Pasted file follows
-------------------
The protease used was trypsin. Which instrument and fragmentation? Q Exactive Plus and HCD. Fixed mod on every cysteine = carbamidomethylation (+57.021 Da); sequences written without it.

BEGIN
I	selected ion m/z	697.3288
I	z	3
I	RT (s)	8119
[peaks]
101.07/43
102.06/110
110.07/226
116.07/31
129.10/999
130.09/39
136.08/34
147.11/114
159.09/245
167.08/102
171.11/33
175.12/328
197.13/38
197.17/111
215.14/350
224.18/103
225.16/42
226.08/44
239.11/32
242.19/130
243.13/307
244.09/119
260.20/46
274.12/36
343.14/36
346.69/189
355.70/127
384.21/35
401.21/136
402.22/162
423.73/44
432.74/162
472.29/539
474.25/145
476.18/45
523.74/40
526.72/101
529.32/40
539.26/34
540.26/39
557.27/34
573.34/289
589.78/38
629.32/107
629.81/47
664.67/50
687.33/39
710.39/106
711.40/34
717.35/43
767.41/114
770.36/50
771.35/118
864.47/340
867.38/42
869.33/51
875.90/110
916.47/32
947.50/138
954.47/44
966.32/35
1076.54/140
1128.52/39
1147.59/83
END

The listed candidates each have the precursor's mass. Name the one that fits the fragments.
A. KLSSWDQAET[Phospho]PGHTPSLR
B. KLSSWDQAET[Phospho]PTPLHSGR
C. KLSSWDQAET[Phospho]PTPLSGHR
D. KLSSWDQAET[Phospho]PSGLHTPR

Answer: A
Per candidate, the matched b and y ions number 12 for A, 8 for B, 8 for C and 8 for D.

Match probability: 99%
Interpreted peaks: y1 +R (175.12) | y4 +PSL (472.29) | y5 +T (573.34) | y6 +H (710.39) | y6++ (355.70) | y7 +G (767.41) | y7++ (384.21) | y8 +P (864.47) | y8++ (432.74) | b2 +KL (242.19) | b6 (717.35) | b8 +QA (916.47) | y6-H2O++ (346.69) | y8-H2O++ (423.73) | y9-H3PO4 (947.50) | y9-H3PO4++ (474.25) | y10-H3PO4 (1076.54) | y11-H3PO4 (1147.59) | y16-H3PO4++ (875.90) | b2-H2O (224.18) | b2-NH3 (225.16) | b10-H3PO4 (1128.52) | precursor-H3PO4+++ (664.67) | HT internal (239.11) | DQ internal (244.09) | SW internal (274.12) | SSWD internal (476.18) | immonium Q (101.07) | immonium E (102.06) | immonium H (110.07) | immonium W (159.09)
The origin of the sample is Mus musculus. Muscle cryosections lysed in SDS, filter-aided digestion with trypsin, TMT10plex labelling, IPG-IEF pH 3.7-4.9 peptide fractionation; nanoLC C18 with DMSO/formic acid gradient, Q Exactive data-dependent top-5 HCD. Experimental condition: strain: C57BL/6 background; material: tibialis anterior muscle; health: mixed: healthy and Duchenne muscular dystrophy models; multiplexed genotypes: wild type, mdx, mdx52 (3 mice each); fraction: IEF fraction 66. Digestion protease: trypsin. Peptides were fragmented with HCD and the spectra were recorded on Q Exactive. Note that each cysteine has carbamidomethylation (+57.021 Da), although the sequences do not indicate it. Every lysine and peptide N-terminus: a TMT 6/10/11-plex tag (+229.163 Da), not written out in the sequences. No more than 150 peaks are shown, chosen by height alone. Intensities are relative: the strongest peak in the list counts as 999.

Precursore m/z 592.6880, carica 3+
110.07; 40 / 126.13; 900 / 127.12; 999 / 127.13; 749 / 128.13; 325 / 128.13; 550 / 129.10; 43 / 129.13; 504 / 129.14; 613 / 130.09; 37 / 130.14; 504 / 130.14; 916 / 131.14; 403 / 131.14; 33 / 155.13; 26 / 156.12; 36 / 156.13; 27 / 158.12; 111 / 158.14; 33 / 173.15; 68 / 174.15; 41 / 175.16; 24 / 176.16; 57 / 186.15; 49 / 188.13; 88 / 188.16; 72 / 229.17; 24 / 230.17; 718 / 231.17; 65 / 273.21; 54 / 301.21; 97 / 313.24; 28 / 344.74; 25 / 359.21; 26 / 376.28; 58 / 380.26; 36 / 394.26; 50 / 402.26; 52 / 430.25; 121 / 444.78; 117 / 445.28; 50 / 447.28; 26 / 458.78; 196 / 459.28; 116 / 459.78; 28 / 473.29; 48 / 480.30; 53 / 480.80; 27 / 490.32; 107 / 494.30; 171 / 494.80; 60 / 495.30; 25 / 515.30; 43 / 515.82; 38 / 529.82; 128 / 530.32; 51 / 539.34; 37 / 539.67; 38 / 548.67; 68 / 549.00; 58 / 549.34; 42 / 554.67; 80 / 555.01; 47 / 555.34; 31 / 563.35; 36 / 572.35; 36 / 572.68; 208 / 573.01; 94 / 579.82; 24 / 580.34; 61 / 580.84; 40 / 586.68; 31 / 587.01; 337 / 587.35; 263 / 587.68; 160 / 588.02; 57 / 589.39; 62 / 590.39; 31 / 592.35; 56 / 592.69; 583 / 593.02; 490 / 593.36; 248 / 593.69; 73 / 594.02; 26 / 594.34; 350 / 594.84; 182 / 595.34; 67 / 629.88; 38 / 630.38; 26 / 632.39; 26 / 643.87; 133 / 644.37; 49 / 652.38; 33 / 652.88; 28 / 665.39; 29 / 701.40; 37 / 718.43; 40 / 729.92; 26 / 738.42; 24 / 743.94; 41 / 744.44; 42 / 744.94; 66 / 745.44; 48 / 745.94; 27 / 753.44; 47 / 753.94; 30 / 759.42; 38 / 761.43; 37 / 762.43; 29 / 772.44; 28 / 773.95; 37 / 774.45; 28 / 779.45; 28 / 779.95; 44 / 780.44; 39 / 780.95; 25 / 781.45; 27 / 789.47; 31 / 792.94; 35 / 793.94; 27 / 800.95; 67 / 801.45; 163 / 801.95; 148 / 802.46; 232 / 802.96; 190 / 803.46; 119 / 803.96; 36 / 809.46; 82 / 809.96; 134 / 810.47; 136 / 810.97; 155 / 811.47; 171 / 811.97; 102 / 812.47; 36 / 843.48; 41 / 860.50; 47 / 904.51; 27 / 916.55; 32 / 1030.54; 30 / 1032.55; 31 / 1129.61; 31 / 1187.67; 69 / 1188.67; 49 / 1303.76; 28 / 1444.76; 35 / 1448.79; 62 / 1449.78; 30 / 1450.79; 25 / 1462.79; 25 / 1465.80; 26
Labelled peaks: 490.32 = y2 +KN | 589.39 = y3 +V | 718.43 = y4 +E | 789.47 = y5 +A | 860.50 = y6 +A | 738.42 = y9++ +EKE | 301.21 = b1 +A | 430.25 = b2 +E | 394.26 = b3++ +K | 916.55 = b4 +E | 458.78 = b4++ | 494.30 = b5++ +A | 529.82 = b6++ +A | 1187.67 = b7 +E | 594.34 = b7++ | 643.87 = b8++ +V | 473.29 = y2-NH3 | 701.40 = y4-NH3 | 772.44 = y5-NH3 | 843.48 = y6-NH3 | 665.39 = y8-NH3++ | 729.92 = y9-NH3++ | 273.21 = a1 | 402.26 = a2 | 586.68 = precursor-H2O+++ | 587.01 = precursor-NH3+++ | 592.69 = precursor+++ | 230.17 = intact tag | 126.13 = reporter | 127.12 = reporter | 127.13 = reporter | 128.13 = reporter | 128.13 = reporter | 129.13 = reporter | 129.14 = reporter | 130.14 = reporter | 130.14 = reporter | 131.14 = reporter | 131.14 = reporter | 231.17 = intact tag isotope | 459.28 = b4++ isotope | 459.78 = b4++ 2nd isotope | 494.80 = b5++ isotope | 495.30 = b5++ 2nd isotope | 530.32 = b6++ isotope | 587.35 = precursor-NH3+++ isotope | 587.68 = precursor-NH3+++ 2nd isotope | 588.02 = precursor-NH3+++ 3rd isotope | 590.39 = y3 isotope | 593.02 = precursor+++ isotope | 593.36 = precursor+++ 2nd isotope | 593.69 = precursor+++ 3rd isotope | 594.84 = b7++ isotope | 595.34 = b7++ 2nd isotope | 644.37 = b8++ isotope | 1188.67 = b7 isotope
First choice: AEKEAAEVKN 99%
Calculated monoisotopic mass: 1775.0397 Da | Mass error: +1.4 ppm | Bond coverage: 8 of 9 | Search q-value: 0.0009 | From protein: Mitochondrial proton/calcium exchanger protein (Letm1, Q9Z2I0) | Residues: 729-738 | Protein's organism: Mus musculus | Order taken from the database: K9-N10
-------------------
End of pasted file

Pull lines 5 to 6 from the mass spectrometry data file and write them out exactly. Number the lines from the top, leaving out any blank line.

I	RT (s)	8119
[peaks]